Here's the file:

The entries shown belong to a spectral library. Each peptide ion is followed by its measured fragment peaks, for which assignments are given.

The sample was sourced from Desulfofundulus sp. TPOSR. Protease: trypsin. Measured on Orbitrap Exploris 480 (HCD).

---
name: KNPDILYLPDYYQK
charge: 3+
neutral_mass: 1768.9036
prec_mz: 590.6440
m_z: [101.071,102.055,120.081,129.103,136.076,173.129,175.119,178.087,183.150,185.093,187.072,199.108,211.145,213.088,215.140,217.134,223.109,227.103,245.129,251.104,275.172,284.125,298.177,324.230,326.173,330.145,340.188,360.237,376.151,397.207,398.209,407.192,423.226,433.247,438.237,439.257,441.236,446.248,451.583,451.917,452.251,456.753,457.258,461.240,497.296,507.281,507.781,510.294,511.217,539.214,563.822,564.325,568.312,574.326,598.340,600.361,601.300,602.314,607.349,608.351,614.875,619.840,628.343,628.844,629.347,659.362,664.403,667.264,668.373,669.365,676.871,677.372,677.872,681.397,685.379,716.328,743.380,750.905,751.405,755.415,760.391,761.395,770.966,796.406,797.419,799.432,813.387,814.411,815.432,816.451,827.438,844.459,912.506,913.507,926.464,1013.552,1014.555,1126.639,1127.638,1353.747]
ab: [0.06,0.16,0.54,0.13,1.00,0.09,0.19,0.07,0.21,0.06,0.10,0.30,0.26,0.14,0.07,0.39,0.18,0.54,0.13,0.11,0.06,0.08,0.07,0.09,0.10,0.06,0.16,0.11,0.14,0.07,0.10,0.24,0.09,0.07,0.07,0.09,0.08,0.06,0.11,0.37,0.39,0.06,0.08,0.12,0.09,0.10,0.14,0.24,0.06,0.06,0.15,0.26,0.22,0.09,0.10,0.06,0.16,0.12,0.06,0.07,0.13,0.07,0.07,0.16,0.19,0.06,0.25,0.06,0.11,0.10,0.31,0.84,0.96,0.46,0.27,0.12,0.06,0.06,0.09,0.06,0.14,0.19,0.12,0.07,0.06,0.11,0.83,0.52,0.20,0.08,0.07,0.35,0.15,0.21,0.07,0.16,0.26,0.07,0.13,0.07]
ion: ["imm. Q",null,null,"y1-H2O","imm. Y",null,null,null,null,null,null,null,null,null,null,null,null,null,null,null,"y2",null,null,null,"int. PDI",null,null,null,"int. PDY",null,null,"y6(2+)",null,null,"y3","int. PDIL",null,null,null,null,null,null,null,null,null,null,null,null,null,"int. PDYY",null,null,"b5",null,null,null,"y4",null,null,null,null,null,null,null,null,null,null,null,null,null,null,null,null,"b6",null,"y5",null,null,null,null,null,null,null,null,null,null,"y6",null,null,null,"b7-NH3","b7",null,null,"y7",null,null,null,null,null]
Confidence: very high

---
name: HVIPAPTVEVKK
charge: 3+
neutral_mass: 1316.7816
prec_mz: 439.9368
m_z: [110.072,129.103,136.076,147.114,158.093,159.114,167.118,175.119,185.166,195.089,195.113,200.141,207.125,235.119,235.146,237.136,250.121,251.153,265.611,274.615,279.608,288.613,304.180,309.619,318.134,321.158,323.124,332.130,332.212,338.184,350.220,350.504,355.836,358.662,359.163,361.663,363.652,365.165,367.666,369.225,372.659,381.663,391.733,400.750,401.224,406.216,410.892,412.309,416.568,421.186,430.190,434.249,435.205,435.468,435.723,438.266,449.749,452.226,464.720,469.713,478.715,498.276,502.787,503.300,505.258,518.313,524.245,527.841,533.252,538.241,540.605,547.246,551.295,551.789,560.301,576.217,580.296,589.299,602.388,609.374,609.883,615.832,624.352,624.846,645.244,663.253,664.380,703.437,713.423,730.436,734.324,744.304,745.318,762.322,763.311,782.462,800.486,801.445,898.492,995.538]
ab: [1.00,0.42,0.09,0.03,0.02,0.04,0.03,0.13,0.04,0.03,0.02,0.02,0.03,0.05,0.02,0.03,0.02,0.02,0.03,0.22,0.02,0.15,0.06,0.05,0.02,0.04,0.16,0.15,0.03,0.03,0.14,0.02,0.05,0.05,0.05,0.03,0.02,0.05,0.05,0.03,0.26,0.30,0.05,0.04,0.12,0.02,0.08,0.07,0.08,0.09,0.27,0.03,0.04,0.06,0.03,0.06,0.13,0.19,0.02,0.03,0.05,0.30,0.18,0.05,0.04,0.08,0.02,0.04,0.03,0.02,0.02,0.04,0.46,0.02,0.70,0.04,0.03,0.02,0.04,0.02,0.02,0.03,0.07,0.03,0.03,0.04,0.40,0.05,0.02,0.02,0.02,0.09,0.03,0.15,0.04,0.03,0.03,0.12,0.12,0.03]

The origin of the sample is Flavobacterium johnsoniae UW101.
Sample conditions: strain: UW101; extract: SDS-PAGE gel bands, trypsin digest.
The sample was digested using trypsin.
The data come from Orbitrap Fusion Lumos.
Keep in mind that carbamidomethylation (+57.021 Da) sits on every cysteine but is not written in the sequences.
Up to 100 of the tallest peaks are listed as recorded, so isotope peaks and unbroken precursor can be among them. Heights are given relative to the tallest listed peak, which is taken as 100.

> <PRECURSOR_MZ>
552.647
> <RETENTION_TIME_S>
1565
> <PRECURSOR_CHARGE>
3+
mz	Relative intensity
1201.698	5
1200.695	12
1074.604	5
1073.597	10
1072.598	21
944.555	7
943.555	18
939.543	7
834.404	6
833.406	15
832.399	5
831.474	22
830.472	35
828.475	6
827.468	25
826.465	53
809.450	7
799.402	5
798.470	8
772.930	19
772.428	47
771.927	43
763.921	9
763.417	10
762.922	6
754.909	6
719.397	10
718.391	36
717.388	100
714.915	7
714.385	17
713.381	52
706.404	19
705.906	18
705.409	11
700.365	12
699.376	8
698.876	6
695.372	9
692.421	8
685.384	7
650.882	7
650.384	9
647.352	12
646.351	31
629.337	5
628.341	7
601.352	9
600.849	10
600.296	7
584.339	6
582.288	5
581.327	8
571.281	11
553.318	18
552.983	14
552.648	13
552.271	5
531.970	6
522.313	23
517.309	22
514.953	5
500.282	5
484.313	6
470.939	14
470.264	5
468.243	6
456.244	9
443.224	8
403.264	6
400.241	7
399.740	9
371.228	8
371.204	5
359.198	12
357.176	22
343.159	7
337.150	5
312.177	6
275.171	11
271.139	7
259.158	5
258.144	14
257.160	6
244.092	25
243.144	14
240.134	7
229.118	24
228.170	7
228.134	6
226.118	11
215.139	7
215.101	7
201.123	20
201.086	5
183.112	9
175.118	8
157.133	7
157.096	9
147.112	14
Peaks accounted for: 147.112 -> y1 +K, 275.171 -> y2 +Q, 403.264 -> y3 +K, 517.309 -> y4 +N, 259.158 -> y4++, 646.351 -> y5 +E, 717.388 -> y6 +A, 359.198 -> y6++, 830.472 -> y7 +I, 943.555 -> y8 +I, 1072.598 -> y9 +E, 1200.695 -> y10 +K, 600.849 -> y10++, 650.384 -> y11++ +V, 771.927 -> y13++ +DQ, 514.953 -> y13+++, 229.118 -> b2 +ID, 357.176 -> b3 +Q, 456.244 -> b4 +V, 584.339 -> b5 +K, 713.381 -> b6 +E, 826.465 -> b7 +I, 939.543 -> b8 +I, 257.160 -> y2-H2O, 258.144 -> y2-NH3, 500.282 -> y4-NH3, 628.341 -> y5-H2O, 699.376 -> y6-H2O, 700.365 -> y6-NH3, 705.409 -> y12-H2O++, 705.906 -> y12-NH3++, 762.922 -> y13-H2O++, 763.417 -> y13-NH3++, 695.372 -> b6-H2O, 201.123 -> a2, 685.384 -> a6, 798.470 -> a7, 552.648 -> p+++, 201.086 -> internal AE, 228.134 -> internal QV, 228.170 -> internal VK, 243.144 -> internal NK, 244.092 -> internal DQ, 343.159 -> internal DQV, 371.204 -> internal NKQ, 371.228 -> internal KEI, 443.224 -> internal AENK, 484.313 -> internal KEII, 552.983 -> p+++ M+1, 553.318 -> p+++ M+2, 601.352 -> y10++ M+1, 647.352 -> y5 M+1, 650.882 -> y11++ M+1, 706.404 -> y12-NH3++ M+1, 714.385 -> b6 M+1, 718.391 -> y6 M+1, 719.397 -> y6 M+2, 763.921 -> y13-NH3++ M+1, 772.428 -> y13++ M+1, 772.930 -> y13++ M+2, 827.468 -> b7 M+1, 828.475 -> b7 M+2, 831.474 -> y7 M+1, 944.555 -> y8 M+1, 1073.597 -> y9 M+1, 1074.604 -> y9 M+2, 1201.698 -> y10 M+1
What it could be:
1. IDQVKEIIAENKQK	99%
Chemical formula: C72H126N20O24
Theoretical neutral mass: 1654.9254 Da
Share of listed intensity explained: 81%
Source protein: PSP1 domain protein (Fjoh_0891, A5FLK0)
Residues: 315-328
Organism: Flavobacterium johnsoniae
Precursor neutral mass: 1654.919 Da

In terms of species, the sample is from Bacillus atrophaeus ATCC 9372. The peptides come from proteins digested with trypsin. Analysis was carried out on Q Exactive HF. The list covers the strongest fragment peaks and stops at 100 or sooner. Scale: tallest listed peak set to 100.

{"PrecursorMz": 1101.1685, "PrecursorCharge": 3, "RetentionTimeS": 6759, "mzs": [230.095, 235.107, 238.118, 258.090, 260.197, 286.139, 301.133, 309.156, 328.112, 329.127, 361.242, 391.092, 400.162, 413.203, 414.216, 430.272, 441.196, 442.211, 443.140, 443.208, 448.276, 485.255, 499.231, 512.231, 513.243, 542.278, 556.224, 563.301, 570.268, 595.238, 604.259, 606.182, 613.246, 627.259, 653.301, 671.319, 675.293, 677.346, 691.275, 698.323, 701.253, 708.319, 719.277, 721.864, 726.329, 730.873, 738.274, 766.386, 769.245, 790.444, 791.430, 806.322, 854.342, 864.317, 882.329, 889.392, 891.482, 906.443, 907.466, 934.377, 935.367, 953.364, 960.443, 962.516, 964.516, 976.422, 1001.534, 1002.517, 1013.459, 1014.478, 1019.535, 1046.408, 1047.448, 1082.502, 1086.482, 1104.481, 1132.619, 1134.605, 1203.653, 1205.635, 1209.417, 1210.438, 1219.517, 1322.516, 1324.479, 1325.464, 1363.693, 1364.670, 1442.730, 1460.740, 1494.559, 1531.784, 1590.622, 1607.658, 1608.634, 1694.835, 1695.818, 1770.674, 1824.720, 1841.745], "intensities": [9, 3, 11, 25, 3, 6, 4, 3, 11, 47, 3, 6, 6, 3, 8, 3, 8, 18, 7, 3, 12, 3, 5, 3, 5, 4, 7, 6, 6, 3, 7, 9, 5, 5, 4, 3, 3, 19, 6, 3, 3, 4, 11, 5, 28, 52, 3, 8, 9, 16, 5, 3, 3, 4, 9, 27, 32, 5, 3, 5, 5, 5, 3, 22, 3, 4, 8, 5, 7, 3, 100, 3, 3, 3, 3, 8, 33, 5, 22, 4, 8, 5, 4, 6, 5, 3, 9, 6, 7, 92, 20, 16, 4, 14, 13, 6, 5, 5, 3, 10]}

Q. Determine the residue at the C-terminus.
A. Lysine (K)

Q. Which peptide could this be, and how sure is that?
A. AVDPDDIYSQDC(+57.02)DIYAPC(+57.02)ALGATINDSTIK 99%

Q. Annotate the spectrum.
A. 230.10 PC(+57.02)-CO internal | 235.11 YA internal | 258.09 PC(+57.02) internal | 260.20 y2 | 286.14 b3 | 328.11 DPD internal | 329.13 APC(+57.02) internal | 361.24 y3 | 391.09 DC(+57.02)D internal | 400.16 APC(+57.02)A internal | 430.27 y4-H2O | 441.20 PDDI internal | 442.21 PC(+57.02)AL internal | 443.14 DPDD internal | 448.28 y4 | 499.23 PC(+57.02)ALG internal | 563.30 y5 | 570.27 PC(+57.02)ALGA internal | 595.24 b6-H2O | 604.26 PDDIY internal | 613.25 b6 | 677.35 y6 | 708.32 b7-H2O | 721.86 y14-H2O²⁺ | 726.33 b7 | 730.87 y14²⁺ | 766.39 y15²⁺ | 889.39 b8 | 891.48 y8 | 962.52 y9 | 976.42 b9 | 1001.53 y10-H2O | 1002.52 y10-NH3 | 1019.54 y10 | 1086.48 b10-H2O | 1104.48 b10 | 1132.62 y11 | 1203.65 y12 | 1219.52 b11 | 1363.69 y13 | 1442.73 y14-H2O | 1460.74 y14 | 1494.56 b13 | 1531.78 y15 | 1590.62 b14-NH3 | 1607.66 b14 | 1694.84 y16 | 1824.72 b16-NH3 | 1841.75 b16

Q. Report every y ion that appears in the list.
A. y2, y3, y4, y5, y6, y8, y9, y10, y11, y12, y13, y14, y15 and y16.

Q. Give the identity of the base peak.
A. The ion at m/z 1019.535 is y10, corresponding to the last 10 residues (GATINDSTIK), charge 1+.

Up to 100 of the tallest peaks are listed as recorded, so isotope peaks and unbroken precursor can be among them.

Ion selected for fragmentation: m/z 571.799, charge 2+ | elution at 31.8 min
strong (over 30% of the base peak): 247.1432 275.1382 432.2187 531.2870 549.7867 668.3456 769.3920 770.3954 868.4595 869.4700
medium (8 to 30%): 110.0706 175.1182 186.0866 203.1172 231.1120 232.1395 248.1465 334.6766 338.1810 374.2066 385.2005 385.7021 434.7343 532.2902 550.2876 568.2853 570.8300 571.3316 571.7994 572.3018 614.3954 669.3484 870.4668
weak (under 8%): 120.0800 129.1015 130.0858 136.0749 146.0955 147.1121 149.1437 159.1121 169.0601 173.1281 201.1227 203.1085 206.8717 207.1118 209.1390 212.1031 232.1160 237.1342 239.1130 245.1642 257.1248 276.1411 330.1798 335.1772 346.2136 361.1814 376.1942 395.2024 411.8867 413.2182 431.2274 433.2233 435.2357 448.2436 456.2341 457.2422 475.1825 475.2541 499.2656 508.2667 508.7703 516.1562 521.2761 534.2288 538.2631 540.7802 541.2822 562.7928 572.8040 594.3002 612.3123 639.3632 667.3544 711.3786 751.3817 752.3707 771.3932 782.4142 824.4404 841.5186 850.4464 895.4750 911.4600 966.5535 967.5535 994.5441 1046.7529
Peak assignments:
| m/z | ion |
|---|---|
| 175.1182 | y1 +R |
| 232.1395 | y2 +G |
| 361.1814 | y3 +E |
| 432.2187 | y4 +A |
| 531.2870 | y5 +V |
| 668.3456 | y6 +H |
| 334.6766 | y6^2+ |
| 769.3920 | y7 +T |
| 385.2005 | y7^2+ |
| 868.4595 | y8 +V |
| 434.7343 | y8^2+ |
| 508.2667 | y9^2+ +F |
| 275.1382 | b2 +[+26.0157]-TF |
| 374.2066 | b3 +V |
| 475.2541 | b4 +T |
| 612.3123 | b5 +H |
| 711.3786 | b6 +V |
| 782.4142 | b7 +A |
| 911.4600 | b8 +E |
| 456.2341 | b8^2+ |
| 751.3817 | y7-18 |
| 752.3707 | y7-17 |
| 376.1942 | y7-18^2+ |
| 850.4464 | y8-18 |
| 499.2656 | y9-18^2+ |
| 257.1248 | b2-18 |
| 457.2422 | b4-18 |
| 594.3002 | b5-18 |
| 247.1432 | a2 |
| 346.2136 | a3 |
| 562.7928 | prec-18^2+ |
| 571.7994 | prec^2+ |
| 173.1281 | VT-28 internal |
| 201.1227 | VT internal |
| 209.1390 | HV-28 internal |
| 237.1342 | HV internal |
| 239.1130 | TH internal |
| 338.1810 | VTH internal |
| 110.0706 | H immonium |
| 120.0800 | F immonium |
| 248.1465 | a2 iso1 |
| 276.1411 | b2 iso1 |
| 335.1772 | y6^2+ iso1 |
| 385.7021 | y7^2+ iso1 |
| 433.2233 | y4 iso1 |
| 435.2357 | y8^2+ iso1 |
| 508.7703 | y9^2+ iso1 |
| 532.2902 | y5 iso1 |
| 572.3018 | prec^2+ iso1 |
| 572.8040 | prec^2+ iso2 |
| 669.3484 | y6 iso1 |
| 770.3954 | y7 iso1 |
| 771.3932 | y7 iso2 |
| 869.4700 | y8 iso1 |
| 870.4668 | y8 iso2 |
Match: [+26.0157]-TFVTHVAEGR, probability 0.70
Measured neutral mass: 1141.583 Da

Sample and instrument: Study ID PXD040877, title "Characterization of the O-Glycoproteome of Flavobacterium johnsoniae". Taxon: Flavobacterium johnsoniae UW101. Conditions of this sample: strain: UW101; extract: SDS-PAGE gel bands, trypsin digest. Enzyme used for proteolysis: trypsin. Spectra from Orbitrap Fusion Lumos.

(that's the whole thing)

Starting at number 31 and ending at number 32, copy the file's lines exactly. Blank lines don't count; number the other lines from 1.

mz	Relative intensity
1201.698	5